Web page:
• Late work was psychologically reflective in quality
  • Suffered multiple strokes in 1900
    • Left unable to write
  • Scarcely present from time of strokes to death on May 23, 1906
  • Last words: "To the contrary!"
  • Mountainous
  • Large coastline
  • Temperate along the coast
  • Fertile land for agriculture
revolutions of 1848

Revolutions of 1848

By: Joel Johnston

what were the revolutions of 1848
What were the revolutions of 1848?
  • A series of political upheavals that occurred in Europe in 1848
  • Caused the temporary collapse of traditional authority
  • Wave began in France
  • Affected over 50 countries
what sparked these revolutions
What sparked these revolutions?
  • Dissatisfaction with political leadership
  • Demand for a more democratic political system
  • Needs of the working class
  • Rise of nationalist movements
  • Regrouping of reactionary forces
  • Originated in France
  • College students were first to start the revolution
  • Peasants and workers soon joined them
  • Variety of demands
  • Largely considered a failure due to its lack of structural changes
  • Tens of thousands of people killed
  • Only significant lasting reform was the abolition of serfdom in Austria and Hungary, the end of absolute monarchy in Denmark and the end of the Capetiandynasty in France.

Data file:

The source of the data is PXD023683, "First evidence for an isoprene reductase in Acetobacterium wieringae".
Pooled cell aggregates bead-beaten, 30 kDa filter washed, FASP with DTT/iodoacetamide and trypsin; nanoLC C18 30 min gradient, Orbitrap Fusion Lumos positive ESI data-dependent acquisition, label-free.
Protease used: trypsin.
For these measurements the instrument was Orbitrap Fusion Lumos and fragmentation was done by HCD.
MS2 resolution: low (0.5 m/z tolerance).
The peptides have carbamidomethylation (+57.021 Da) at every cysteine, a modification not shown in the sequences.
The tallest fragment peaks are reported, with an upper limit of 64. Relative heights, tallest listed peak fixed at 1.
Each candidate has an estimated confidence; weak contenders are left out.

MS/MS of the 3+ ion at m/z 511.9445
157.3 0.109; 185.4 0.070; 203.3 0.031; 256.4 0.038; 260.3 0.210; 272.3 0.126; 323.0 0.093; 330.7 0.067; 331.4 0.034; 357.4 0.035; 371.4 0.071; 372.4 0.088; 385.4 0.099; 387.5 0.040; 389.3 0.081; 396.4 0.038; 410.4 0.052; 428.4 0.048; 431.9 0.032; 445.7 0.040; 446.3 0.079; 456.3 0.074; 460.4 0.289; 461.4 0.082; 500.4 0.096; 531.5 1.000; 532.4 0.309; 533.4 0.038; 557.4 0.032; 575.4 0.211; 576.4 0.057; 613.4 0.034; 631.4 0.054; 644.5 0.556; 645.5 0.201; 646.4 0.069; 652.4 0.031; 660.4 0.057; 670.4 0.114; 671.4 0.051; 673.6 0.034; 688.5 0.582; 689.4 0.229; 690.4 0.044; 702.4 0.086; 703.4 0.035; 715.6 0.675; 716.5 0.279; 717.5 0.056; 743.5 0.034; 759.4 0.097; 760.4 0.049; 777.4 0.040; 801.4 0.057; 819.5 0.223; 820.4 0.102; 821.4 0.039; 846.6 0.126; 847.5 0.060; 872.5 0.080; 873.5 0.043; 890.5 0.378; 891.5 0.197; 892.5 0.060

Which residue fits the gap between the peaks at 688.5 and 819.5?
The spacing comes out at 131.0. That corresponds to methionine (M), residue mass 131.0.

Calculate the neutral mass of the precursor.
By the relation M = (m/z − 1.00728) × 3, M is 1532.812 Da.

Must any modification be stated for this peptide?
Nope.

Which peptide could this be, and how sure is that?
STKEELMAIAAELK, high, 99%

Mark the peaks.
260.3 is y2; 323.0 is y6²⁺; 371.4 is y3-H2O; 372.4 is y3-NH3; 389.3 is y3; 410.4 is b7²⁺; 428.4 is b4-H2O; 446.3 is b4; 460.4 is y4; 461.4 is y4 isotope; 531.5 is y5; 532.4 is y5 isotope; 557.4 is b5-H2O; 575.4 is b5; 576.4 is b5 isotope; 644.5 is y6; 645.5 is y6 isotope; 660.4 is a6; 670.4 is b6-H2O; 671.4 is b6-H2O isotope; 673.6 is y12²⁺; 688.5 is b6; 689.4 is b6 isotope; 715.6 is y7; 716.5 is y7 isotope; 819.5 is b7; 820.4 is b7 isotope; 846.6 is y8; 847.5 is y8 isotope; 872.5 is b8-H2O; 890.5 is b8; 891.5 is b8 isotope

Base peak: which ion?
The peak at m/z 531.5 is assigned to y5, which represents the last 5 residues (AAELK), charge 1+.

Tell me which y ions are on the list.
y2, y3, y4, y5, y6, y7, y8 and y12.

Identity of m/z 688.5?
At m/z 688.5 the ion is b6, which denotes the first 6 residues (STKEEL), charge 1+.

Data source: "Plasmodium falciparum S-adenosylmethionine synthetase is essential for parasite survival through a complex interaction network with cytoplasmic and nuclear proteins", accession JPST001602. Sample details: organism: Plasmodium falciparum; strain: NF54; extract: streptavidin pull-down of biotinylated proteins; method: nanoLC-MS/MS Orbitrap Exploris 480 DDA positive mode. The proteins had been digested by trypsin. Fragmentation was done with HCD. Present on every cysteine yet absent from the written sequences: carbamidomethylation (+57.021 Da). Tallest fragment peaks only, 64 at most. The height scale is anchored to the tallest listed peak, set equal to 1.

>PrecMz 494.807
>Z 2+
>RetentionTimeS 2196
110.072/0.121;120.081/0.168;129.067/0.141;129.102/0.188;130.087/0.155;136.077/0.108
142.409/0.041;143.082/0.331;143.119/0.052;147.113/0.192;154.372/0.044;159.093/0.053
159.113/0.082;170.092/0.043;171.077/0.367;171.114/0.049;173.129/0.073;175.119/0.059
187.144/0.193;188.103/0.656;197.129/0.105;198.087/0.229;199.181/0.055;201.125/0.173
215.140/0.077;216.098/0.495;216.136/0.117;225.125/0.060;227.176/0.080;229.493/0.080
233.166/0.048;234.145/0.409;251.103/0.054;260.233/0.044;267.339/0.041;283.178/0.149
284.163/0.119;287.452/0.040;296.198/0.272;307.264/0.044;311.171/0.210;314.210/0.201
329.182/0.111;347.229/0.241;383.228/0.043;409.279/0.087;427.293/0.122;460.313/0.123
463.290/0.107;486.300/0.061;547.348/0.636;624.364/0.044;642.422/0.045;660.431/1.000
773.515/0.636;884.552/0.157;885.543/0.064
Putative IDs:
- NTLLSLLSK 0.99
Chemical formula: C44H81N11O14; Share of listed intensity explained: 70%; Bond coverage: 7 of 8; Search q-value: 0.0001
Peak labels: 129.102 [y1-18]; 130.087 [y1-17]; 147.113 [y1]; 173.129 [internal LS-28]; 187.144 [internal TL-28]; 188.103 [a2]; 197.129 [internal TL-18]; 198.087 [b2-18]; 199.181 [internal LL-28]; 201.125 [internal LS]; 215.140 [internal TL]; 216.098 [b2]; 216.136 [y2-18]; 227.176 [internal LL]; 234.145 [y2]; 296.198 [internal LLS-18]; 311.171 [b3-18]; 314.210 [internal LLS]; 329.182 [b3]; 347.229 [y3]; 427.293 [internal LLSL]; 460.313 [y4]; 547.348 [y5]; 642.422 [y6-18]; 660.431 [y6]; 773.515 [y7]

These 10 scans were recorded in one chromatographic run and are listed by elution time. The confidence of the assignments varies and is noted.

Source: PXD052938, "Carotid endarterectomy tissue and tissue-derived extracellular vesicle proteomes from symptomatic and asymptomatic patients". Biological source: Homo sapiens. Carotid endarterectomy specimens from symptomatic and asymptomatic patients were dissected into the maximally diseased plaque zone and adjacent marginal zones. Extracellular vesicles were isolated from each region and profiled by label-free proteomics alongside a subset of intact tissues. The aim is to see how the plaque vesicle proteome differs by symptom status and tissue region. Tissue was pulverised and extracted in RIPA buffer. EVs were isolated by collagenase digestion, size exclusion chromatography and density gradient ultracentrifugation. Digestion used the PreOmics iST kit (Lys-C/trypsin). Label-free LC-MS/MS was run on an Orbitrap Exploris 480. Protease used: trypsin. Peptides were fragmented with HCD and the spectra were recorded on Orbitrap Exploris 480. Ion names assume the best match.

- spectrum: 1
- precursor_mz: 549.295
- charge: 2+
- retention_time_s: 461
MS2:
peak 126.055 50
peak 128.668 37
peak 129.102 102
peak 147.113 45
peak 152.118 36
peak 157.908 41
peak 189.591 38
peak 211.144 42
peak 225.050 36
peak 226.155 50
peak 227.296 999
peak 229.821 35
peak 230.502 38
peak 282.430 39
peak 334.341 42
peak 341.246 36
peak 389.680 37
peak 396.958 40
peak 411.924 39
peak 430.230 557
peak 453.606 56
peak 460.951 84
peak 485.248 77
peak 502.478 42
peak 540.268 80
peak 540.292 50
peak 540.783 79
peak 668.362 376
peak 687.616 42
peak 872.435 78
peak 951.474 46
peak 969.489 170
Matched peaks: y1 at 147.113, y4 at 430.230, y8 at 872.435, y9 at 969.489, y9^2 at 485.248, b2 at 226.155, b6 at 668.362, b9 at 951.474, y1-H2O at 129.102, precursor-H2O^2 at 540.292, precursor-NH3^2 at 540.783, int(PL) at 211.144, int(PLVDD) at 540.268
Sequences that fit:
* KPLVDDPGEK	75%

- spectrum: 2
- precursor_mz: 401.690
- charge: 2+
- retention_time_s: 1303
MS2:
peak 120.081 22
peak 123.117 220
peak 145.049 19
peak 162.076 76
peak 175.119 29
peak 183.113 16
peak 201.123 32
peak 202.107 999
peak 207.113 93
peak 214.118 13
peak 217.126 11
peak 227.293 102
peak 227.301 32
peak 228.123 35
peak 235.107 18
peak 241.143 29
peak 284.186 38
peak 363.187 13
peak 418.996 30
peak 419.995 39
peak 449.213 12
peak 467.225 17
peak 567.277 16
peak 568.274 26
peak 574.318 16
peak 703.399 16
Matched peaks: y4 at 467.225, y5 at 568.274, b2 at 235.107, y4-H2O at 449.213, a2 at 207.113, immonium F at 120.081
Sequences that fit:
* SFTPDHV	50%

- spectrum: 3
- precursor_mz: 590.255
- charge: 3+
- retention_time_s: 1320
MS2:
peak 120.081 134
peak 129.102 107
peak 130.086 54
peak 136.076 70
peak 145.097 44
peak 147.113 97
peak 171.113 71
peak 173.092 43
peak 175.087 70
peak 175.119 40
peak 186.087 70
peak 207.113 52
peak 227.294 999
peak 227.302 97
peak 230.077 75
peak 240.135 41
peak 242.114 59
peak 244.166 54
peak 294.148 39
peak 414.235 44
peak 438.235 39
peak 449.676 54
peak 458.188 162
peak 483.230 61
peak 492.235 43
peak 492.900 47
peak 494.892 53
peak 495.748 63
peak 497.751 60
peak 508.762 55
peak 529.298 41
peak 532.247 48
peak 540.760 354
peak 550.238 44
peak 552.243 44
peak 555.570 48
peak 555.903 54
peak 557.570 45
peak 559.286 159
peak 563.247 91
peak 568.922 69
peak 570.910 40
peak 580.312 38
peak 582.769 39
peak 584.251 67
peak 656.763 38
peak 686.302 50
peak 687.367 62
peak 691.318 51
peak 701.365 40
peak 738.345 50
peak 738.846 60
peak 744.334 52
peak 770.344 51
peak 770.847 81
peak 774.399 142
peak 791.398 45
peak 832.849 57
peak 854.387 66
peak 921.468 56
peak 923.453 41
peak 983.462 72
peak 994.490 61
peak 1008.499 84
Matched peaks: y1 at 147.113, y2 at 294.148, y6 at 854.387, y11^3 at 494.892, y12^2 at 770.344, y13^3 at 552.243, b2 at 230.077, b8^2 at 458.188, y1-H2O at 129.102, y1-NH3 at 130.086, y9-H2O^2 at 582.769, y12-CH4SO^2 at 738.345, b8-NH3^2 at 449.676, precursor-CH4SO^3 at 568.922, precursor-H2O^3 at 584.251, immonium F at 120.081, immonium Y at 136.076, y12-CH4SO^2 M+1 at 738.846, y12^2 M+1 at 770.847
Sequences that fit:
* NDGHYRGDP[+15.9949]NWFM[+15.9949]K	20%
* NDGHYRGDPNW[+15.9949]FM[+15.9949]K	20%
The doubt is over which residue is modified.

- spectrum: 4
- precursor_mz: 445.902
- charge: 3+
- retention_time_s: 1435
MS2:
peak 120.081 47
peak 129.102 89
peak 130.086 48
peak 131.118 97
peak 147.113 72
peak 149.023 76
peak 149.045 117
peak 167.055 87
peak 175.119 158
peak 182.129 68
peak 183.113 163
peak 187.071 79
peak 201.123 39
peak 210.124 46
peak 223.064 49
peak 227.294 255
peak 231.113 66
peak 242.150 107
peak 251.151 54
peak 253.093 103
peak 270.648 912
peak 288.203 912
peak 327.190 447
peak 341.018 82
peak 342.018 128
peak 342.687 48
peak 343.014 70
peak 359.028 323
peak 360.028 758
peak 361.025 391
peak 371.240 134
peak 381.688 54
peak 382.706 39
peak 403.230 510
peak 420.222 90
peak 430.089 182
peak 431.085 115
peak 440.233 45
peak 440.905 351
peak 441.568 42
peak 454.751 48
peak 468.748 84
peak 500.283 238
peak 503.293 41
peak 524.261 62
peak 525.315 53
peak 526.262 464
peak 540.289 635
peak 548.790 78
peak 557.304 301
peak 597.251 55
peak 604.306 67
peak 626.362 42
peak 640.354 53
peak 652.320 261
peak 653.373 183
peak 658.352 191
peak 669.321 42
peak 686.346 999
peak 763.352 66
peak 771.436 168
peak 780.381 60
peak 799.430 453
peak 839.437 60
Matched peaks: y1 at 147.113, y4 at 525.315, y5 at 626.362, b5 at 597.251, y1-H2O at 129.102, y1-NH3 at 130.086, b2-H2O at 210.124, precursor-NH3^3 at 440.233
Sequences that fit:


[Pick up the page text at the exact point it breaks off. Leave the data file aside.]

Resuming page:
• Reactionary forces won out and the revolutions collapse
  • 1770, 1800-1848
  • Focus on arts, esp. emotions of the artist and aimed to invoke emotion
  • High emphasis on originality, sinful if artist is not original
  • Often associated with nature, artists preferred nature to world of man
  • Very idealistic, ‘pure’ view of nature
  • Little or no satire, not worth serious attention
  • 1848-
  • Focuses on a third person objective reality
  • Truth by perception undistorted by personal bias of emotions
  • Accurate and truthful to how ‘reality’ really is
  • Against romanticism
  • Literature and theater aims to create an accurate picture of everyday life, and the problems and drama associated with it.
Received less: were not allowed to attend universities
  • Could only work low paying jobs
  • Had to begin working at around 8 to 12 years
Had little choices but to get married
  • She belonged to her husband
  • She could not divorce her husband but he could divorce her until 1857 when a law was instated that allowed divorce in situations of physical mistreatment
timeline of women s rights
Timeline of Women’s Rights
  • 1833 Oberlin College becomes first co-educational university in the USA
  • 1837 First Anti-Slavery Society (women) meets in New York
  • 1839 Married Women’s Property Act, women can own property in name only. (Mississippi)